Rosie Finlinson (PhD Slavonic Studies 2015) and Millie Papworth (PhD Italian 2015) describe their very successful Writing Women in History Symposium, Reaching through time: approaches to women’s history today.
On Friday 16 March 2018, as part of Women’s History Month, Fitzwilliam College hosted a day-long symposium on women’s history today, followed by a concert of music by female composers throughout the ages. The symposium was organised by the Writing Women in History reading group, which was set up by a team of PhD students from MML and AsNAC and funded by the AHRC. Our aim was to bring together graduate students and academics from a range of disciplines to provoke discussion about contemporary methodological approaches to women’s history and the ways in which academic study of women has broader social impact. Dr Lucy Delap, historian of modern Britain at Murray Edwards College, opened the day with a talk entitled ‘Rethinking feminism through global history’. She underscored the need to reconceptualise the existing historical narrative to allow for a more diverse, inclusive, less white and Western feminist discourse which acknowledges and incorporates feminist movements across the globe.
After coffee, we reconvened for our first panel, ‘Alternative Sources to Women’s History’. This panel brought together speakers from the history of architecture, history of art and history of literature on a range of topics from the slave trade to womb fumigation. Despite the diversity of the subject matter, these papers spoke to each other amazingly well and sparked a really interesting discussion on the ethical implications of showcasing the contributions of female figures in the past. We then retired for a well-deserved lunch break, and enjoyed a delicious and generous spread from Fitz.
In the afternoon we had a panel on ‘Methodologies and Sources for Women’s History’ which again brought together three speakers from diverse disciplines who sought to revise accepted assumptions about women in their field by bringing to light previously unstudied source material. We learnt about unmarried mothers in 18th-century England, and considered how we might redefine ideas about labour to incorporate the invisible forms of work done by women in 18th-century north west England and in the early modern European court. Our second keynote, Sarah Dunant, an award-winning historical novelist, wrapped up the day by bringing out the ‘story’ in ‘history’ with a fascinating insight into her own approach to Renaissance sources in her novel-writing. Hearing about how she seeks to make history relevant to her audience made way for a discussion about our own motives in our academic work, and about how academic work can and should have impact in the public domain.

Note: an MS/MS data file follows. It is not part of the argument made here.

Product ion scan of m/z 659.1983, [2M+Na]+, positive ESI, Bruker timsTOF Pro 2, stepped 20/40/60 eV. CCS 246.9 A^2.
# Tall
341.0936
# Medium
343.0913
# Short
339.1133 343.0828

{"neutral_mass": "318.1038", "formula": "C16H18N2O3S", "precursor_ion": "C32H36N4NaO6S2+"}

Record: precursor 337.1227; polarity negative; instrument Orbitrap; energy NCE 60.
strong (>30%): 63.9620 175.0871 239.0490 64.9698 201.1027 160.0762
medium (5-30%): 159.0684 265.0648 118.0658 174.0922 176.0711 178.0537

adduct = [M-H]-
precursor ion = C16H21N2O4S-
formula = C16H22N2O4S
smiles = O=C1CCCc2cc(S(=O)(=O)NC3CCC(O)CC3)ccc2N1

After our stimulating discussion, we emerged into a sunny spring evening and walked through gardens filled with daffodils to the Crypt, where we continued to unfold and debate (politely!) the ideas and themes of the day. Refreshed, we joined the audience of Fitz members and other students who had gathered in the Chapel for the evening’s concert ‘A Celebration of Women Composers’. A stellar programme assembled by Anna Wagner (conference organiser) and Catherine Groom (Director of Music at Fitz) saw musicians from Cambridge and the Royal Academy, London, perform a selection of pieces by female composers who have by and large escaped the history books and concert halls. We travelled from the convents of Modena, Italy (with Sulpitia Cesis (1577 – ?) and her Motetti spirituali) to the concert halls of Paris and St Petersburg (with Pauline Viardot (1821-1910) and her Zwölf Gedichte), taking in en route the Imperial Court of Austria (with Maria Martines, (1744-1812) and Scelta d’arie) and prohibition-era Chicago (Florence Prince, 1887-1953). A moving cello lament (Ellen Taaffe Zwilich, b.1939) caused a few damp eyes, before a sparky ending with a selection of Shakespearean sonnets set to music (by Elizabeth Maconchy (1907-1994)) left us all uplifted for the evening. It was real pleasure to see both conference attendees and the wider audience enjoying together such a variety of underappreciated, but glorious, pieces of music.
The musicians, conference organisers and speakers went on to enjoy the conference dinner, another opportunity to discuss the day’s revelations and insights over wine and pizza, and plan an initiative or two in the future. The interdisciplinary, international nature of the symposium allowed for a huge range of exciting conversations, and it was very fruitful for all involved. We found the setting, moving between the intimate lecture theatre and the sun-drenched common room, particularly conducive to reflection then discussion, fuelled of course by the excellent lunch from Fitz catering. We are hugely thankful to Fitzwilliam (alongside our other funders, the School of Arts and Humanities, the Italianist, and the AHRC) for their financial, organisational and even moral support! We could not have had a better setting for a wonderful day.